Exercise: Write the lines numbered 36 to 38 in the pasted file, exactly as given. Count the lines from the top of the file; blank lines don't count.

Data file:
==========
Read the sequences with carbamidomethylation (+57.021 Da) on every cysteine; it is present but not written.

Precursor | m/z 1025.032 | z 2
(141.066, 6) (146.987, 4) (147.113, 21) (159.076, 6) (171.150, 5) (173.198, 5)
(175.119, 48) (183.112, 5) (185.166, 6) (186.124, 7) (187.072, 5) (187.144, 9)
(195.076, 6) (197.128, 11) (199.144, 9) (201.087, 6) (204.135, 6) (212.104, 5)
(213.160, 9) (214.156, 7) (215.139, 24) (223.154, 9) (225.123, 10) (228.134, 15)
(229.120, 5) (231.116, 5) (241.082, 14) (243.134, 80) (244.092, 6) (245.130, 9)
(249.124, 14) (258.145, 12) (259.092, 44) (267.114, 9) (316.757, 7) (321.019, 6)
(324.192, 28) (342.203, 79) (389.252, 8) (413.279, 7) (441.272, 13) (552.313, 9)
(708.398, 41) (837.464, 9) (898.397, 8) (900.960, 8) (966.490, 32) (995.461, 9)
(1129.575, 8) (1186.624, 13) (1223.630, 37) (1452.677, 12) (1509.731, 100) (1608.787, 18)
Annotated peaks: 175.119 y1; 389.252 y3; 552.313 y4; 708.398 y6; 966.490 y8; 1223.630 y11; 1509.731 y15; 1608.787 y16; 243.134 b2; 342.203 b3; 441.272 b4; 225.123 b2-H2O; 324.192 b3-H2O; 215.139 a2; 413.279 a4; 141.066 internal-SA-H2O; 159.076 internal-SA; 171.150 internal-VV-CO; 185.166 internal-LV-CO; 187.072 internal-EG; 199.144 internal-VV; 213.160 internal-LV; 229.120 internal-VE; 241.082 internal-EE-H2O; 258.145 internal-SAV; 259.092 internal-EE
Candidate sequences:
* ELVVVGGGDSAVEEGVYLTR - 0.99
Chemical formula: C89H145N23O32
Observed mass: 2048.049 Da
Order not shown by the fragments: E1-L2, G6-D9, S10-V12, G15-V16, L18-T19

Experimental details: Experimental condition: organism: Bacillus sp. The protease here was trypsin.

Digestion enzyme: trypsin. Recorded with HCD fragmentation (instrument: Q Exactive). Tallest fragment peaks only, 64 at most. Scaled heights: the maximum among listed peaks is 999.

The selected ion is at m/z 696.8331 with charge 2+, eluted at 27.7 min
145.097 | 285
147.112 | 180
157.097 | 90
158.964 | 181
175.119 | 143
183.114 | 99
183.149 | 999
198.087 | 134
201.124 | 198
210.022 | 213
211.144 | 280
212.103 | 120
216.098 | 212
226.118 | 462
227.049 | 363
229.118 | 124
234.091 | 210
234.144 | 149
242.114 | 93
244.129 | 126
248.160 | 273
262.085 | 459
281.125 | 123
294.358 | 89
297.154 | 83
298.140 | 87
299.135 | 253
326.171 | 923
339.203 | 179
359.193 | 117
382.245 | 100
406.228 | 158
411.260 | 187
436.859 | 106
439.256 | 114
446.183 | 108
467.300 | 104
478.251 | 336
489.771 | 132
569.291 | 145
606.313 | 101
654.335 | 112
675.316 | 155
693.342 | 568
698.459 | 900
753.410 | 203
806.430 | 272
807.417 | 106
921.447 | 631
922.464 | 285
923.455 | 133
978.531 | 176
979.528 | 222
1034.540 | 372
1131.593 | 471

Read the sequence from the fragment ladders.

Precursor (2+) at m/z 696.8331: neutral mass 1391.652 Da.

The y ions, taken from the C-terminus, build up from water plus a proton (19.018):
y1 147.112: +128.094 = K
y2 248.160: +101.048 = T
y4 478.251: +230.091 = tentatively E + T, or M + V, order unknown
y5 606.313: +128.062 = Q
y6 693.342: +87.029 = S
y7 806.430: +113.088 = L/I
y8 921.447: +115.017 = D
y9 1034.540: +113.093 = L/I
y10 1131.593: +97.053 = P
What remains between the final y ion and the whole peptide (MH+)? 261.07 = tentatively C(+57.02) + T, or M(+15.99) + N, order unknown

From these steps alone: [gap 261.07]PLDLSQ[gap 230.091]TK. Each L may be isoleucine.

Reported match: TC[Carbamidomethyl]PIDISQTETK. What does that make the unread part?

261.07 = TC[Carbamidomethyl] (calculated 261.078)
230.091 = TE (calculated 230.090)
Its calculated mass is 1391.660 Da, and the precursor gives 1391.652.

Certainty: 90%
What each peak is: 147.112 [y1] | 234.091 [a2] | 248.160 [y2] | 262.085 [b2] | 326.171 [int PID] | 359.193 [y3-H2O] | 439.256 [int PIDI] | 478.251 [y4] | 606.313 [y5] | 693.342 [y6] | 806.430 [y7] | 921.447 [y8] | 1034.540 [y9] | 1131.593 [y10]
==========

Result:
229.118 | 124
234.091 | 210
234.144 | 149